American exceptionalism has come to the forefront of the 2012 election to project American influence around the globe. The cost of this influence has resulted in the high cost of American lives and economic stagnation. Based on economic reality, a suffocating debt of $16 trillion, high unemployment and with one in six Americans living in poverty, the cost of American exceptionalism has become unsustainable.
The term "American exceptionalism" has surfaced often during the 2012 election campaign. The term first surfaced in the 1920s and projects that the United States is different from other countries as it has a specific world mission to spread liberty and democracy. The phrase was popularized by American newspapers in the 1980s to describe America's cultural and political uniqueness. It projects an outward looking strategy, through economic strength and military power.
When President Obama moved into the Oval Office, America had been involved in two wars, Afghanistan and Iraq, for eight years. The wars were conducted in the hope of bringing democracy and liberty to those two nations, which were projected to become America's allies in important regions in the world.
The Cold War and the Fall of the Soviet Union
The Cold War, dated from 1947 to 1991, was the state of political and military tension between Western Allies (NATO) and the Soviet Union and its satellites (Warsaw Pact). The two alliances had prolific economic and political differences. Fifthy years ago the tension brought the world to the brink of nuclear war, when President Kennedy stared down Nikita Krushchev and demanded that the USSR remove its missile bases from Cuba. Common sense prevailed and the Soviet Union backed down.
The cost of projecting military powers and the constant arms race resulted in the stagnation of the Soviet economy, the Soviets lost their grip on their satellites, which eventually caused the collapse of the Soviet Union. The rest is history and the United States emerged as the only super power in the world. Chronology of the Cold War - Wiki
American Exceptionalism and Obama's so called apology tour
Fast forward to 2008 and along comes a young senator from Illinois, Barack Obama. Then-candidate Obama promised to end the war in Iraq, shift military resources to Afghanistan, defeat America's real enemies, and end the war in Afghanistan.
The new president also went to Middle East capitals, meeting with leaders and gave his famous Cairo speech. He also visited capitals in Europe and gave speeches about America being dismissive and at time arrogant. In the Arab world he promised more tolerance toward Islam. These visits and speeches have been criticized and labeled as "Obama's Apology Tour."
Call it what you may, the fact is that the projection of American power is no longer sustainable. The American public has become increasingly war weary and with the state of the US economy want their politicians to start inward looking and fix the economy.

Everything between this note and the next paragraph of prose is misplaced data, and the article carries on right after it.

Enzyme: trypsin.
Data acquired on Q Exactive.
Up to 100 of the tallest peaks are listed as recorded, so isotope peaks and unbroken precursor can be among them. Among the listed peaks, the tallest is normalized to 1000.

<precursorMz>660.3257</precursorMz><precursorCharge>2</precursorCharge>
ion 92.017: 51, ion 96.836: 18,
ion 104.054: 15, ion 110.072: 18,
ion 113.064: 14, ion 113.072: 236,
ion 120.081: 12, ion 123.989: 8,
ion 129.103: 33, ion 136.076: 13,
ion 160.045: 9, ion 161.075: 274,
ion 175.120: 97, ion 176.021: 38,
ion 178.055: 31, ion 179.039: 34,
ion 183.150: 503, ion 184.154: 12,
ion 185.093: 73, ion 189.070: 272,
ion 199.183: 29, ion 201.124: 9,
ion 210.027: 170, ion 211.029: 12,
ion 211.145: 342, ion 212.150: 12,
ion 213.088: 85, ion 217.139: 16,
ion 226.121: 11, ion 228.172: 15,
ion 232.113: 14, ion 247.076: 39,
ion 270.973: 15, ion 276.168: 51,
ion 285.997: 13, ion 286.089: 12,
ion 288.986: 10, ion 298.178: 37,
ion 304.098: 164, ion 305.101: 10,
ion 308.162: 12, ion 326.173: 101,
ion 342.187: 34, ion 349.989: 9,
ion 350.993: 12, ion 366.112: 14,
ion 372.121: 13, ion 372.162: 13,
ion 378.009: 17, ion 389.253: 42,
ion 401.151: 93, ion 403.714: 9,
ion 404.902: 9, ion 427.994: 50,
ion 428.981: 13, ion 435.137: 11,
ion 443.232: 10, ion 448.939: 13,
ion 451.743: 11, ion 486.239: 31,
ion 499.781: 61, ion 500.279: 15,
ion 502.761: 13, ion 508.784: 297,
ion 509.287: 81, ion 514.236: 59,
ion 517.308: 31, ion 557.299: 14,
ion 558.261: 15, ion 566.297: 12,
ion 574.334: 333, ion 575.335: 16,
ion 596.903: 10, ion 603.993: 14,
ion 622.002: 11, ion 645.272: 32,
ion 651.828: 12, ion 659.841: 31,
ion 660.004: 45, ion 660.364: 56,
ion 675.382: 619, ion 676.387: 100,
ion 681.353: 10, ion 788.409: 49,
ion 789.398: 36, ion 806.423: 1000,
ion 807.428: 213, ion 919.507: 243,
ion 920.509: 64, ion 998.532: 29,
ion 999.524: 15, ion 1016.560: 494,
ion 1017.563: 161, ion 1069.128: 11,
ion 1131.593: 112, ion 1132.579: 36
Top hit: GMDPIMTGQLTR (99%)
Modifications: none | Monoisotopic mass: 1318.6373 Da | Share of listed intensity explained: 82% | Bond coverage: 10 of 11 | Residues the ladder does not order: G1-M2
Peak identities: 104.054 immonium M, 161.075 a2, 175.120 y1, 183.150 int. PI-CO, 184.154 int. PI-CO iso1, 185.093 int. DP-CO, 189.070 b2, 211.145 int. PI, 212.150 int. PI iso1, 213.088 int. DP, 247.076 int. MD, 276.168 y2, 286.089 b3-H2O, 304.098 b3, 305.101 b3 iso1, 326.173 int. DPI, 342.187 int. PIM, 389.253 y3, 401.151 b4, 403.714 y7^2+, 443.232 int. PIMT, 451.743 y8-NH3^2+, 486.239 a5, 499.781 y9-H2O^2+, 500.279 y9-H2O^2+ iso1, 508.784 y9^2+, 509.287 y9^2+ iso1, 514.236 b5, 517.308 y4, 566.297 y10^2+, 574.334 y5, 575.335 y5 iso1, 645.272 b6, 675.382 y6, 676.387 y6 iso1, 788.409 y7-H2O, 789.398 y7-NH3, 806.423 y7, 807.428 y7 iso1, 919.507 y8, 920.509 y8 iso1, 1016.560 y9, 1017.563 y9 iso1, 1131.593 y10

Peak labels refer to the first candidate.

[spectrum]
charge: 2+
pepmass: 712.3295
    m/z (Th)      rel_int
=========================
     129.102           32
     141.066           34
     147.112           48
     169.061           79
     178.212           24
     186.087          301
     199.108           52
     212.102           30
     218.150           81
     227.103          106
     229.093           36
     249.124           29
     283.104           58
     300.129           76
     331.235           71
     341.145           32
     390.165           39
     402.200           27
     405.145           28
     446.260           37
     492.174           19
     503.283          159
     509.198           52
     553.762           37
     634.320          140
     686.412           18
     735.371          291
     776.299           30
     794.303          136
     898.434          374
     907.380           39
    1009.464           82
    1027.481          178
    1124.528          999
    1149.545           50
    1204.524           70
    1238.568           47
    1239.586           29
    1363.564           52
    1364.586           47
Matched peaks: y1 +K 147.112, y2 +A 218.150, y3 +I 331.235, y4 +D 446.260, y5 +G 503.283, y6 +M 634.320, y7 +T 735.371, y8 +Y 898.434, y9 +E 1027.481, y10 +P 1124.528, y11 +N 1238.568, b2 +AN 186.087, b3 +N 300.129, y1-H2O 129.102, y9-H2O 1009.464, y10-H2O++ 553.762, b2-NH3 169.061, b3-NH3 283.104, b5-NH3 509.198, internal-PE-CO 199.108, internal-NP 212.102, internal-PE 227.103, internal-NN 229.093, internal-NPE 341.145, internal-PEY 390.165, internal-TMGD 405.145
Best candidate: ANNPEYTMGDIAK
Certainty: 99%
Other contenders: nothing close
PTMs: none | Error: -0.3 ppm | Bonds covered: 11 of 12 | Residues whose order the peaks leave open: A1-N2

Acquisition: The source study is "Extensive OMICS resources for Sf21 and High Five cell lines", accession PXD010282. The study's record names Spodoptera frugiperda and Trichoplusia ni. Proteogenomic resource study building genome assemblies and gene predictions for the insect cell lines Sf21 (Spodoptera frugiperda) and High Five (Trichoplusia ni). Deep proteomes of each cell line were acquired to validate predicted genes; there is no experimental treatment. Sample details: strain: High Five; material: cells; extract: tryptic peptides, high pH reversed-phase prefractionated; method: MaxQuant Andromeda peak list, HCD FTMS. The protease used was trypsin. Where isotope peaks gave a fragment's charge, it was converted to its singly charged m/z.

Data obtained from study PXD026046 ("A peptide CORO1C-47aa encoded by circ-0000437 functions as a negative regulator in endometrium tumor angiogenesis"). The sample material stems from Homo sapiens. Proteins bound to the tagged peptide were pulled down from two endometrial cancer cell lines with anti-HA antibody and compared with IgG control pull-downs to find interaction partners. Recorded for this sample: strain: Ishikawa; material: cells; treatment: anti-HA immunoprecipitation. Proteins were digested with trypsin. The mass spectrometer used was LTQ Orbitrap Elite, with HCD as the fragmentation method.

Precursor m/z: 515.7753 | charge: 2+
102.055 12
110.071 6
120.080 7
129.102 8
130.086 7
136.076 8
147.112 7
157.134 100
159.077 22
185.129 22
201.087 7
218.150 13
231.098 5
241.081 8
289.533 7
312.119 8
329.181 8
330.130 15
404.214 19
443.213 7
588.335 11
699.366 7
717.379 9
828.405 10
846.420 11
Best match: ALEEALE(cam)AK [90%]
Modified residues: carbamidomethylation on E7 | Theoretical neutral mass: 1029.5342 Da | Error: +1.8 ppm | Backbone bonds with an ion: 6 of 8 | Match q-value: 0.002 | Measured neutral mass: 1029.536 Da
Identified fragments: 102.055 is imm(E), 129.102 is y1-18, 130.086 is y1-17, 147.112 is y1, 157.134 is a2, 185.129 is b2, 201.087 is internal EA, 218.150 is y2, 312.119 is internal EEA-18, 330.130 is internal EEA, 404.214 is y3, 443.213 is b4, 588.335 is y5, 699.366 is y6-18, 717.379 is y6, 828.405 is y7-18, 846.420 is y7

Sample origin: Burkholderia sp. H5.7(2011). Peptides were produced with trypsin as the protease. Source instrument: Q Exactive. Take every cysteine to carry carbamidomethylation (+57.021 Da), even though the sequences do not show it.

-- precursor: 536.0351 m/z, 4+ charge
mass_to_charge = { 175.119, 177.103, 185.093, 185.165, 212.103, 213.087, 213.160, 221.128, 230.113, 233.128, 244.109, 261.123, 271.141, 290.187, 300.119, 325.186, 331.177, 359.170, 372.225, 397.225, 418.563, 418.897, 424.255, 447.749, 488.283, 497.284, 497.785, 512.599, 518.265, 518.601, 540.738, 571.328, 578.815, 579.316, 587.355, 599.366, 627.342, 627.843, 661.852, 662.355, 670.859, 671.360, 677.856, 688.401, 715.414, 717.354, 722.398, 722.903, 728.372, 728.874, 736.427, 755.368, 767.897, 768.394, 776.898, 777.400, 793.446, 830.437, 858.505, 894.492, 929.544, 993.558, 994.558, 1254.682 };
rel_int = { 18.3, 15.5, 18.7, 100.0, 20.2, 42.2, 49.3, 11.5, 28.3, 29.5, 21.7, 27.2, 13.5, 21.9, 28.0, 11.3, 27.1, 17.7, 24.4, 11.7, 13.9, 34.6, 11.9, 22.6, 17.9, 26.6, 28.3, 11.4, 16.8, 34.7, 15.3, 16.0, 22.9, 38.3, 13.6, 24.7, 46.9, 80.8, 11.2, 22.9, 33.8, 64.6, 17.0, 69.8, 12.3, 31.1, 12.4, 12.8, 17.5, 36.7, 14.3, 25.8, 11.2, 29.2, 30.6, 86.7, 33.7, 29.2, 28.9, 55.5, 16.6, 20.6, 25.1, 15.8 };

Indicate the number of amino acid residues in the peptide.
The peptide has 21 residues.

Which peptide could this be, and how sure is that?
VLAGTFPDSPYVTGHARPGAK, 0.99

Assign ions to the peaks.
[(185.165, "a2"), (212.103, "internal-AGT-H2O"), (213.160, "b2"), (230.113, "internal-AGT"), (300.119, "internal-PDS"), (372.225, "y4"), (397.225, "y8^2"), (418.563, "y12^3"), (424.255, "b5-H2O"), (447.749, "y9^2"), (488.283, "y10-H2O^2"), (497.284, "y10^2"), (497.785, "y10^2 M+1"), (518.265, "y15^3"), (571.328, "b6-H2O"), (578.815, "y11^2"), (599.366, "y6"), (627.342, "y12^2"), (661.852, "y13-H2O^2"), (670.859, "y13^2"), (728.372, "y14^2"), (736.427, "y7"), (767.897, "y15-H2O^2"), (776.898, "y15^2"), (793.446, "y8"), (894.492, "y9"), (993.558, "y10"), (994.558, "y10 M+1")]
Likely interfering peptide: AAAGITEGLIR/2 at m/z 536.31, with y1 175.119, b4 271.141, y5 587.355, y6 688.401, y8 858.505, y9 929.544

The war in Iraq has ended and a timetable is in place to withdraw NATO troops by 2014. After departure from Afghanistan there will be a financial commitment by NATO countries for a decade, amounting to $4.2 billion, half of which will be funded by the US.
The United States and its allies in the EU have experienced economic stagnation on the heels of the 2008 financial crisis. Along with spending trillions on foreign wars, failing western economies, exemplified by Greece, Italy, Spain and to some extend France, are forcing a rethink on western strategy. The emergence of China and efforts by Vladimir Putin to assert Russian influence raise questions about the value of attempting to keep pace.
Five reasons for a diminished America
Facing the realities of economic hardship, Americans are starting to look inward. According to a CBC report voters are impatient to end the big military interventions such as Afghanistan. A Pew research survey in October found that 63 percent of Americans want to see less US involvement in the Middle East. There is also the realization that America must develop a new grand strategy that it can afford.
The CBC report quotes Michael Mazarr, a highly regarded scholar at the US National War College, stating that "(t)he question for the United States now is whether it responds to this emerging reality, or continues doggedly trying to ignore it."
Marzarr lists the five reasons why the strategy is unsustainable:
In the end it boils down to common sense and what it is America can accoplish within its means. Given the domestic situation and the state of America's fiances, lengthy foreign adventures are simply no longer sustainable.
Since World War II, America has been involved in the Cold War, Korean war, Vietnam, Iraq and Afganistan, the former, along with several shorter conflicts such as Grenada and Somalia.
Reality dictates that the United States can't be the fix all for all of the global problems. While an isolationist policy is not the answer, neither is the role of global policeman.
The right policy is somewhere in between. American Exceptionalism, as it is known today, may have to be sacrificed to face economic reality.
If you like writing about US politics and Campaign 2012, enter "The American Pundit" competition. Allvoices is awarding four $250 prizes each month between now and November. These monthly winners earn eligibility for the $5,000 grand prize, to be awarded after the November election.